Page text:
Egg protein better at preventing hunger
New research shows that breakfast containing egg proteins is better at keeping hunger at bay than breakfasts containing wheat protein. The study, to be presented at the European Congress on Obesity on 12 May, measured appetite, energy intake and hunger hormones in overweight people following different types of breakfasts.
“This study adds to a growing evidence base which suggests that eggs may, indeed, be ‘nature’s appetite suppressant’”, comments dietitian, Dr Carrie Ruxton. “Previous studies have found that eating eggs at breakfast, or at lunch, reduces feelings of hunger and helps people to eat fewer calories at a later meal.
“The new research provides information on hormone levels for the first time, showing that consumption of eggs boosts PYY, a potent satiety hormone, while reducing levels of the hunger hormone, ghrelin. The high protein level of eggs, combined with their low fat content, means that eggs are a great choice for those trying to manage their weight”.
The findings of the new research, led by Dr Nikhil Dhurandhar, Pennington Biomedical Research Center, Louisiana, USA, are being presented at the 19th European Congress on Obesity in Lyon, France.
Few studies have previously looked at the importance of protein quality for weight loss success. As eggs are a source of high quality protein, Dr Nikhil Dhurandhar and colleagues compared the satiating (hunger-satisfying) effect of an egg breakfast (EB) to that of a ready-to-eat cereal breakfast (CB)— matched for energy density (ED) and macronutrient composition — but with differing protein quality.
20 overweight or obese, but otherwise healthy, subjects were randomised in this crossover study to eat an EB or CB daily under supervision for one week with a 2-week gap period between crossover. After this, the two groups swapped over. A structured buffet lunch was provided on days 1 and 7 of each test week, in order to test how hungry participants were following their respective breakfasts.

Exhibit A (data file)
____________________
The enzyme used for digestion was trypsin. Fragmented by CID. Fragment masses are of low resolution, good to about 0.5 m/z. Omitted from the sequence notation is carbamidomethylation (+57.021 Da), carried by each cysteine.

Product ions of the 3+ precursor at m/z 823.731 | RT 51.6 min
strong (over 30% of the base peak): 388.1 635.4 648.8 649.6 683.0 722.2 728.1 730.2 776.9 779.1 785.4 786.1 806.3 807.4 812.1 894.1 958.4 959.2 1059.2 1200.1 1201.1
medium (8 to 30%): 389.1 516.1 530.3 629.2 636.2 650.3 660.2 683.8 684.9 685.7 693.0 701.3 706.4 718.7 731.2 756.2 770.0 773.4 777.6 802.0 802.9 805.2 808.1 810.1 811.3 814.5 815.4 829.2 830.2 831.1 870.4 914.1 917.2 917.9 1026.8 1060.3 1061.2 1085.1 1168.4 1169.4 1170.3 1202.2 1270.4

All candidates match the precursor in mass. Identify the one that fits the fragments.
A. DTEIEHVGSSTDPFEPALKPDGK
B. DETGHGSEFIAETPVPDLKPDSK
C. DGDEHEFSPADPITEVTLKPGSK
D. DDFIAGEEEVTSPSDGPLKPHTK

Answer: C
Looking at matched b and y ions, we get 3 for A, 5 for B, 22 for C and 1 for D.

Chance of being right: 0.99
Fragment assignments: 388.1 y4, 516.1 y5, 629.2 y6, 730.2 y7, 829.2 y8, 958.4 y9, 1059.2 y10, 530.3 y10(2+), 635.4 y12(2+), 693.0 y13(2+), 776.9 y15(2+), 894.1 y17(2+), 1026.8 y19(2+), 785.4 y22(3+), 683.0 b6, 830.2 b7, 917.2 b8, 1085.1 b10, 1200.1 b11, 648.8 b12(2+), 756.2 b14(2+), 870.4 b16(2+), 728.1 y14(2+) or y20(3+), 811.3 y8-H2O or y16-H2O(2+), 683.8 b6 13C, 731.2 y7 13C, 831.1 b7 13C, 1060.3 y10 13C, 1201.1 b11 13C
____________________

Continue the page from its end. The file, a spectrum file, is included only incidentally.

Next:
The researchers found that subjects felt fuller before lunch when given an EB, and their lunchtime food intake on days 1 and 7 was lower during the EB week when compared to the CB week (both statistically significant findings). Participants in the EB group were also found to have lower concentrations of the hunger-stimulating hormone acylated ghrelin and increased PYY3-36 (a hormone that signals satiety secreted by the intestines) during the three hour period after breakfast but before lunch.
“This study shows that diets with higher protein quality may enhance satiety, leading to better compliance and success of a weight loss diet,” says Dr Dhurandhar. He adds that concerns in some quarters about diets high in protein consumption affecting liver and/or kidney function could be addressed by using lower amounts of high quality protein, such as that from eggs. “Long-term weight loss trials to compare the manipulation of protein quality without increasing protein quantity should be explored,” he says.
The new research adds to the body of evidence that eggs can play an important role in weight management. A recent UK research study found that eating eggs at breakfast increases satiety and helps to reduce energy intake from subsequent meals, and a previous study showed that an egg-based lunch can help people feel fuller for longer when compared with other common lunches with similar energy content2.
Notes to editors
The study was funded by the American Egg Board.
Dr Dhurandhar’s conference presentation will take place at 10am (Lyon time) on Sat 12 May.
1 Wilson L, Fallaize R, Gray J, Morgan L, Griffin B. Eggs at breakfast increase satiety and reduce the subsequent intake of energy at lunch and an evening meal relative to cereal or croissant-based breakfasts. University of Surrey. Presented at The Nutrition Society Winter Meeting 6th-7th December 2011.
2 Pombo-Rodrigues S, Calame W, Re R 2011. The effects of consuming eggs for lunch on satiety and subsequent food intake. International Journal of Food Sciences and Nutrition.